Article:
Treatment for plantar fasciitis depends on the severity of the specific case of the condition. Ice massage applications may be used to reduce pain and inflammation. Physical therapy is often used to treat plantar fasciitis, and this may include stretching exercises. Another treatment option is anti-inflammatory medication, such as ibuprofen.

If you suspect that you have plantar fasciitis, meet with your podiatrist immediately. If left untreated, symptoms may lead to tearing and overstretching of the plantar fascia. The solution is early detection and treatment. Be sure to speak with your podiatrist if you are experiencing heel pain.

Tuesday, 27 August 2019 00:00

The ankle joint is the point at which the bones of the leg and foot join. This joint is crucial because it is responsible for the foot’s mobility. Ankle pain is typically the result of inflammation from an injury to bones, joint space, cartilage, ligaments, tendons, or muscles in the area. Commonly associated symptoms with ankle pain are bruising, redness, numbness, stiffness, weakness, and tingling.

The most common causes of ankle pain are sprains and injuries. Ankle sprains are one of the most common musculoskeletal injuries. Sprains occur when the ligaments of the ankle become partially or completely torn due to sudden stretching. Sprains can occur on either the inner or outer sides of the ankle joint. Usually, these injuries occur when the ankle is twisted in an activity by stepping off an uneven surface. More specific causes include rheumatoid arthritis, gout, osteoarthritis, and Achilles tendonitis.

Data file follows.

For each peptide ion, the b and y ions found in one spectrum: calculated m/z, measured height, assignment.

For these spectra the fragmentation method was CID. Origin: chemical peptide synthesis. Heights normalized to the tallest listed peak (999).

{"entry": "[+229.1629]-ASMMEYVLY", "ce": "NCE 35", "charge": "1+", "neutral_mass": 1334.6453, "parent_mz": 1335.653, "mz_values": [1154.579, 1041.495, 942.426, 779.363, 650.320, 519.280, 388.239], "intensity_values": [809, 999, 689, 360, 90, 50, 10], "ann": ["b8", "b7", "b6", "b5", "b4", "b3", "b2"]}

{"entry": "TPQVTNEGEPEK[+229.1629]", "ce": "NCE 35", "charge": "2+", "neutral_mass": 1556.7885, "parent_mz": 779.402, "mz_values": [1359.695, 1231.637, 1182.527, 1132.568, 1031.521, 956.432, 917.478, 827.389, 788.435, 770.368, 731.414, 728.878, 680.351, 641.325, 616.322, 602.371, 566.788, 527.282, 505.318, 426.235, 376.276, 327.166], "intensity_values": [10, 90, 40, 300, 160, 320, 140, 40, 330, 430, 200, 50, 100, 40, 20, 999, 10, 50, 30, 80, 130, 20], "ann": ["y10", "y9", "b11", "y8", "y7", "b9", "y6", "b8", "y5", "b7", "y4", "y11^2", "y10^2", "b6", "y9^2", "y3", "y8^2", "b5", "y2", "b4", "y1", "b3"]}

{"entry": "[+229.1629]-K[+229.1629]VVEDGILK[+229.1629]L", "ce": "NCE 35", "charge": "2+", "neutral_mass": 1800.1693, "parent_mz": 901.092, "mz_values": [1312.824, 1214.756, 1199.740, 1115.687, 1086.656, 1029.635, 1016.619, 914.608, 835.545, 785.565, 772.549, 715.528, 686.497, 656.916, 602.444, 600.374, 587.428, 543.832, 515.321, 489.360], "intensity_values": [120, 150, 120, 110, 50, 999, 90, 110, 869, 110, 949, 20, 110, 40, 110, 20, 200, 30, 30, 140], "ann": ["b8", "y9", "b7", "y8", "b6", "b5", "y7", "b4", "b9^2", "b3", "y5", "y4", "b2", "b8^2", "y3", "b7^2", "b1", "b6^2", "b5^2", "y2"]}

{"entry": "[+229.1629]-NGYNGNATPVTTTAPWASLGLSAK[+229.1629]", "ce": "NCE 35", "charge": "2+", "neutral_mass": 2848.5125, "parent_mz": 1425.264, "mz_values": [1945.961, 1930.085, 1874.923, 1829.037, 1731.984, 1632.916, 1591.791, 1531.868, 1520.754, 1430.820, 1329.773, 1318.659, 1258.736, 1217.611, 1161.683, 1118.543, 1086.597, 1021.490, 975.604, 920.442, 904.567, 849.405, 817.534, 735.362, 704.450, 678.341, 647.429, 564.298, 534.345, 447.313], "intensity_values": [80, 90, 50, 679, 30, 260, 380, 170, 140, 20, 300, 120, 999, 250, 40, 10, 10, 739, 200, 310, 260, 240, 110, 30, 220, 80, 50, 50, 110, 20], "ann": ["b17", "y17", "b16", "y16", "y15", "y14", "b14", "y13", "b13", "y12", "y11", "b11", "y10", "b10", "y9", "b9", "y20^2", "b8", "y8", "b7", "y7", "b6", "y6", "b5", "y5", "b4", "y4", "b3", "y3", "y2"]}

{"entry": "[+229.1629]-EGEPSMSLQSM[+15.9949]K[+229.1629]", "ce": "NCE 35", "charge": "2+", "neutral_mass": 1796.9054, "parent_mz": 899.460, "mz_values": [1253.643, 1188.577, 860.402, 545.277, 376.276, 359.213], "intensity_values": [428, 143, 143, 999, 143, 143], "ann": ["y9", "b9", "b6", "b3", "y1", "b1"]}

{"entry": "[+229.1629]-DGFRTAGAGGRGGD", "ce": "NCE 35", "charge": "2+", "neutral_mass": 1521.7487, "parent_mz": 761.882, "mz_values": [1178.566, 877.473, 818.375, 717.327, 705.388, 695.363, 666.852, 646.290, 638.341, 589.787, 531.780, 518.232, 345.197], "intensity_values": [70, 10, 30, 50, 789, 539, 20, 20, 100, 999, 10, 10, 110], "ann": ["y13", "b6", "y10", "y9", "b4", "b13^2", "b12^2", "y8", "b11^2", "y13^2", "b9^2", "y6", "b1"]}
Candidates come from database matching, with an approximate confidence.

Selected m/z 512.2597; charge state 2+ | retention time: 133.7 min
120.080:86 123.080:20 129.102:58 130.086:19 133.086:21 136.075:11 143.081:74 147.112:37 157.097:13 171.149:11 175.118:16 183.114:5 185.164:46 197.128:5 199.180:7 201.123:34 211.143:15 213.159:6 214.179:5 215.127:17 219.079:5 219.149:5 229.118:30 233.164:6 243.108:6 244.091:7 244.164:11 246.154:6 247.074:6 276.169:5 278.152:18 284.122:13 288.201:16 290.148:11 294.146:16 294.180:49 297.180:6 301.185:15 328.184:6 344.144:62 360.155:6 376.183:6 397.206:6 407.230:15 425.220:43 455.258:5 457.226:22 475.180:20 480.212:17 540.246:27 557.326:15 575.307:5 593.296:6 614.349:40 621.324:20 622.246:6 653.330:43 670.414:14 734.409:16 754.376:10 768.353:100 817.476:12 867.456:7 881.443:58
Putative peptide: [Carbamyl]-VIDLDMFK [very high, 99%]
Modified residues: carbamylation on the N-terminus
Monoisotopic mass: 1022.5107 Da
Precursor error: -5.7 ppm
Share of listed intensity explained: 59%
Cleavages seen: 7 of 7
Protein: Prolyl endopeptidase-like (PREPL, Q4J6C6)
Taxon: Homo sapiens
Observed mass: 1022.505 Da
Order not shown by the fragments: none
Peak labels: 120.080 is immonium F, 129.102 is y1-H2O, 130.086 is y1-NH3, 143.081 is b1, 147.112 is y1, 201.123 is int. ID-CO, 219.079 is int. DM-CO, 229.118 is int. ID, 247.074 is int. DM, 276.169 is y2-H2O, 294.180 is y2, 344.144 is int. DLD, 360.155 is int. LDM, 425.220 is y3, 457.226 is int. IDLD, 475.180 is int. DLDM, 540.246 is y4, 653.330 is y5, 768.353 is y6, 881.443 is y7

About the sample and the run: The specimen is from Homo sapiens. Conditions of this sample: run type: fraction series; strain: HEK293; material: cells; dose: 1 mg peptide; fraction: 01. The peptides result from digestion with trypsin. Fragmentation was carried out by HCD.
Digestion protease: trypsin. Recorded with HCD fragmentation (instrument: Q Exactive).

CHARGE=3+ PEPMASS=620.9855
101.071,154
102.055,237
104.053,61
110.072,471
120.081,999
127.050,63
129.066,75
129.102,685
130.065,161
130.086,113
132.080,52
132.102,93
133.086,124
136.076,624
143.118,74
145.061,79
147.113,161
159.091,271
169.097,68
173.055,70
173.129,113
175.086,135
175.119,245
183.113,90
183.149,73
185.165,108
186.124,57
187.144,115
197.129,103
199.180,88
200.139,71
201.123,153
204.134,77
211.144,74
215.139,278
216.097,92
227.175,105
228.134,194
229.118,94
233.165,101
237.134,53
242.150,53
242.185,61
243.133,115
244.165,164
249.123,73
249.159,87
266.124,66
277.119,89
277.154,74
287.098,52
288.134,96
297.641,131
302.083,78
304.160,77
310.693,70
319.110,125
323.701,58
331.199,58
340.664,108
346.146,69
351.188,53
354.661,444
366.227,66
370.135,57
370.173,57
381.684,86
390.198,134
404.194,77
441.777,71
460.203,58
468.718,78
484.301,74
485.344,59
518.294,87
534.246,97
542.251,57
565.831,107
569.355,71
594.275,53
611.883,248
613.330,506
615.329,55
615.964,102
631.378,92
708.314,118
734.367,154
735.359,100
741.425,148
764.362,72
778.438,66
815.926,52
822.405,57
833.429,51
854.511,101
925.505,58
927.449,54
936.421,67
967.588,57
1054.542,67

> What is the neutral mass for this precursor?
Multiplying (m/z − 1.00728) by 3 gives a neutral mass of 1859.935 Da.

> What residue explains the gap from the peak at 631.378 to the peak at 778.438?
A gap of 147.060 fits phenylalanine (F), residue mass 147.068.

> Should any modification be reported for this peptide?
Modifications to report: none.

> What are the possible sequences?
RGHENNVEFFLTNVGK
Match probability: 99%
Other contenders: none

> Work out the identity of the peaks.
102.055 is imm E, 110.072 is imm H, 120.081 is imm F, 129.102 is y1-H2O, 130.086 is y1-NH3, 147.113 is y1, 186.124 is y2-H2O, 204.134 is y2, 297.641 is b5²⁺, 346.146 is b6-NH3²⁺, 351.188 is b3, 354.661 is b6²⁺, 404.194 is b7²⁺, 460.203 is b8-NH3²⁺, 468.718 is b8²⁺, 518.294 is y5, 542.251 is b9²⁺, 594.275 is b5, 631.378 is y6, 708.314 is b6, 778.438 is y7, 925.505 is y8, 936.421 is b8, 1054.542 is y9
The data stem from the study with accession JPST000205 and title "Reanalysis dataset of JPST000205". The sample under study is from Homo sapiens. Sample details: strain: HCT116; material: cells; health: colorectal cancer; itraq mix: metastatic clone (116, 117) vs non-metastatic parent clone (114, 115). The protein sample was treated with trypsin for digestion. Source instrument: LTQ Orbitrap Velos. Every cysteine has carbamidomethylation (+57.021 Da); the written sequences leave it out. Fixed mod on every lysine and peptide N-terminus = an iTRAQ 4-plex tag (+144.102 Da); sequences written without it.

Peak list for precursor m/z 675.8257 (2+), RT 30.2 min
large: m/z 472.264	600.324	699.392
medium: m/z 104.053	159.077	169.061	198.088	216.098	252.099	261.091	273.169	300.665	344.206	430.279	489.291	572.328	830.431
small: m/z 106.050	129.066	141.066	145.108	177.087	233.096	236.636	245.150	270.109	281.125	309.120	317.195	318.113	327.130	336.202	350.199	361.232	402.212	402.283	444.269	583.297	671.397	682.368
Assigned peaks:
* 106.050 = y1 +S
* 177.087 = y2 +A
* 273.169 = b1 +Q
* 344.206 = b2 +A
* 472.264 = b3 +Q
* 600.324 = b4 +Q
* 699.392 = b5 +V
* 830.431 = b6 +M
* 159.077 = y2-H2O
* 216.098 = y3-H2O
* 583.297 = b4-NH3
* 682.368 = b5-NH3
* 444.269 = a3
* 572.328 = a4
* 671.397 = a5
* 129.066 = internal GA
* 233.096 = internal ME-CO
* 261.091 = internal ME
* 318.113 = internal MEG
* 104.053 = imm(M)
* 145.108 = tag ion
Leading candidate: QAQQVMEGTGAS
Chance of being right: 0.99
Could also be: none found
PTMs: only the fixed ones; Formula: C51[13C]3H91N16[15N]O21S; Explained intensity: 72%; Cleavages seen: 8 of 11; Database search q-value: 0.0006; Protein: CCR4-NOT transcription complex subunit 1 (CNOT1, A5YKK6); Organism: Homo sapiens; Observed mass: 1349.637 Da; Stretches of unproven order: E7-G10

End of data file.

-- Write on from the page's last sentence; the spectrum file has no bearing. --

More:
If you are experiencing ankle pain, you should consult with your podiatrist to choose the best method of care for you. Your doctor will conduct an examination of your ankle to determine the underlying cause of the pain.

Monday, 19 August 2019 00:00

Heel pain can be difficult to deal with, especially if you do not know what the underlying cause is. If you ignore your heel pain, the pain can magnify and potentially develop into a chronic condition. Depending on the location of your heel pain, you have developed a specific condition.  

One condition is plantar fasciitis.  Plantar fasciitis is caused by the inflammation of the plantar fascia, or the band of tissue that connects the heel bone to the base of the toes. The pain from this condition is initially mild but can intensify as more steps are taken when you wake up in the morning. To treat this condition, medication will likely be necessary. Plantar fasciitis is often associated with heel spurs; both require rest and special stretching exercises.

There are various options your podiatrist may suggest for heel pain.  Treatment options for heel pain typically include non-steroidal anti-inflammatory drugs (NSAIDS), which may reduce swelling and pain. Other options are physical therapy, athletic taping, and orthotics. In severe cases of heel pain, surgery may be required.

Preventing heel pain is possible.  If you are looking to prevent heel pain from developing in the future, be sure to wear shoes that fit you properly and do not have worn down heels or soles. Be sure to warm up properly before participating in strenuous activities or sports that place a lot of a stress on the heels. If you are experiencing any form of heel pain, speak with your podiatrist to determine the underlying cause and receive the treatment you need.

Connect with us